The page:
Ashutosh Gowarikar, who is ready with Jodhaa Akbar, says he was fascinated by the relationship that the two historical figures must have shared after marriage. “I feel if today we make a story about the past, it must be correlated to the present. And Jodhaa Akbar is as relevant to the present as arranged marriages are. Jodhaa and Akbar shared a perfect arranged marriage. I was fascinated by how their relationship must have grown after marriage,” Gowarikar said.
Keeping the young generation in mind, the director has avoided a heavy dose of Urdu. “As for youngsters, I had one rule of connectivity in my range of vision. Any word or dialogue that I didn’t understand in Urdu, I kept out. I’ve no interest in impressing audiences with my knowledge of Urdu, Hindi or even literature,” he said.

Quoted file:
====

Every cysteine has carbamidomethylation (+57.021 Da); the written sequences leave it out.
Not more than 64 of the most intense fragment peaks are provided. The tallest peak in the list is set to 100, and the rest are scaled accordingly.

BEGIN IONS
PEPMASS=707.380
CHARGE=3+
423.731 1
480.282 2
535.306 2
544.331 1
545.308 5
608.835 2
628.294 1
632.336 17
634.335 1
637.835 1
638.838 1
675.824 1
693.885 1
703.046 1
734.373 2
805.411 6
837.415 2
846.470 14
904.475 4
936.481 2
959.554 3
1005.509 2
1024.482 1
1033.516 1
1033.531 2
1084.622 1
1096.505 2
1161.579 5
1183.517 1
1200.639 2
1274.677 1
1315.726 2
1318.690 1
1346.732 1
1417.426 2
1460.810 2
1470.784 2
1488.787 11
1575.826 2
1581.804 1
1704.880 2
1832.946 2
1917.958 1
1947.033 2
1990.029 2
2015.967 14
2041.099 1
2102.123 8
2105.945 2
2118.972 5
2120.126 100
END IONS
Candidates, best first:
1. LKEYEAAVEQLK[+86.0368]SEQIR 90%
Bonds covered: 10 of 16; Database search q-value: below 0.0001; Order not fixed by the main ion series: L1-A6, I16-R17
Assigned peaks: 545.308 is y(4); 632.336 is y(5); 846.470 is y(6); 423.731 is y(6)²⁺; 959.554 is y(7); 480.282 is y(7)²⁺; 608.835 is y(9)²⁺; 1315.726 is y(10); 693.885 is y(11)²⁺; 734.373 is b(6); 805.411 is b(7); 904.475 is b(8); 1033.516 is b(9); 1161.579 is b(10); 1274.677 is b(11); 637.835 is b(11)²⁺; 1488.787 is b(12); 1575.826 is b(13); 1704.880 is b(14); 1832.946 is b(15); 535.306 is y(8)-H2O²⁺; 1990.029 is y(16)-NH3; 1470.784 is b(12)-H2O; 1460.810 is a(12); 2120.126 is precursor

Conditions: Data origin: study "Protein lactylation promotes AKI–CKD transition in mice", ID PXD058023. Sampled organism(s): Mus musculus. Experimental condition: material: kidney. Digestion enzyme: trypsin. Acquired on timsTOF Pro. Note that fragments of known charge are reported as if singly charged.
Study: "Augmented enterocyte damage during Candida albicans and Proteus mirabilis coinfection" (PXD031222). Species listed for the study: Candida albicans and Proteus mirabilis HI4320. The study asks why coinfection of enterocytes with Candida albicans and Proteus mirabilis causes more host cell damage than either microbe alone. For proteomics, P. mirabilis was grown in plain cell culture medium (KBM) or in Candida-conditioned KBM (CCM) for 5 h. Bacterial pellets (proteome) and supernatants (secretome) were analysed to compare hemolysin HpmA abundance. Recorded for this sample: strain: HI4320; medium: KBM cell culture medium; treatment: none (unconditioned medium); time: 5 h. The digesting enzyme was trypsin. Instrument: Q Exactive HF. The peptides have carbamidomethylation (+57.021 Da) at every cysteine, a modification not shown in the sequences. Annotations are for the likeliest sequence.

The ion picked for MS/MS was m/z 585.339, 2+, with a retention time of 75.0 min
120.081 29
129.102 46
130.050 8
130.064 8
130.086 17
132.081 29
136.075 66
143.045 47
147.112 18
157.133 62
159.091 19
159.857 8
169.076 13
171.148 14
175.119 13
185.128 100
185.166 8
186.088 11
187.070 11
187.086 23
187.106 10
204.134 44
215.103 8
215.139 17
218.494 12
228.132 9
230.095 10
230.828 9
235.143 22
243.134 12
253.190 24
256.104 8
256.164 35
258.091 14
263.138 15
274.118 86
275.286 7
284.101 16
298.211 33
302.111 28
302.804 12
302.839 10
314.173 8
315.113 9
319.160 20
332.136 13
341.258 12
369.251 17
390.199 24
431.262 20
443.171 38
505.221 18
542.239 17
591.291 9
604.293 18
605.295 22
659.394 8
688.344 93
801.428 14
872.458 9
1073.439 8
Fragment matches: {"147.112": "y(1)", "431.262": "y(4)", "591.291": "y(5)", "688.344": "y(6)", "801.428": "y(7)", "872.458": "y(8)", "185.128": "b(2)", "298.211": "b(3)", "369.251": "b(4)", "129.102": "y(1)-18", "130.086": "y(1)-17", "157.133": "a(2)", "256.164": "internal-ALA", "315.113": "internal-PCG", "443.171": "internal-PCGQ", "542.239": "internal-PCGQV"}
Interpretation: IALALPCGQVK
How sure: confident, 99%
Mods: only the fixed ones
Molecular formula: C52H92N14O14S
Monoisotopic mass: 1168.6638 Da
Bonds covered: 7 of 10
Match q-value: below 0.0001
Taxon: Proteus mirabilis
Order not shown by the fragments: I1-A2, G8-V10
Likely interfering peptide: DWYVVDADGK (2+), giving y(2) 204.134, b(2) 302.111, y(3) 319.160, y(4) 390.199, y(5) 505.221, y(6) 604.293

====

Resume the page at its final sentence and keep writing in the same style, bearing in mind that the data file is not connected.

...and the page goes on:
But film analysts feel history has no relevance for today’s average youngster. “I agree. As a child, historical films never interested me. But when I saw Mughal-e-Azam on TV, I connected to it because it was a story of lovers separated by parental opposition. That the parents were historical figures was incidental. I feel the story has to be connectable to the audience. Hyder Ali, who wrote Jodhaa Abkar, told me, ‘In Mughal-e-Azam the focus was so much on Salim and Anarkali, nobody asked a fundamental question: How did Akbar come to marry Jodhaa in spite of their religious and cultural divide?’ I immediately reacted to their alliance. I saw an interesting story there that needed to be told,” he added. Starring Aishwarya Rai Bachchan and Hrithik Roshan in the lead roles, the film is set to hit the marquee February 15. The director is dubbing it in Telugu and Tamil as well.
How much has he stressed the religious difference between Jodhaa and Akbar? “It’s important but not stressed in my film. Let’s not forget, Akbar’s marriage to Jodhaa was no common occurrence. It had a nationwide reverberation 450 years ago when society was far more conservative. How did their marriage affect those times? That’s a question relevant even today. But I’m not jingoistic in my treatment,” said Gowarikar.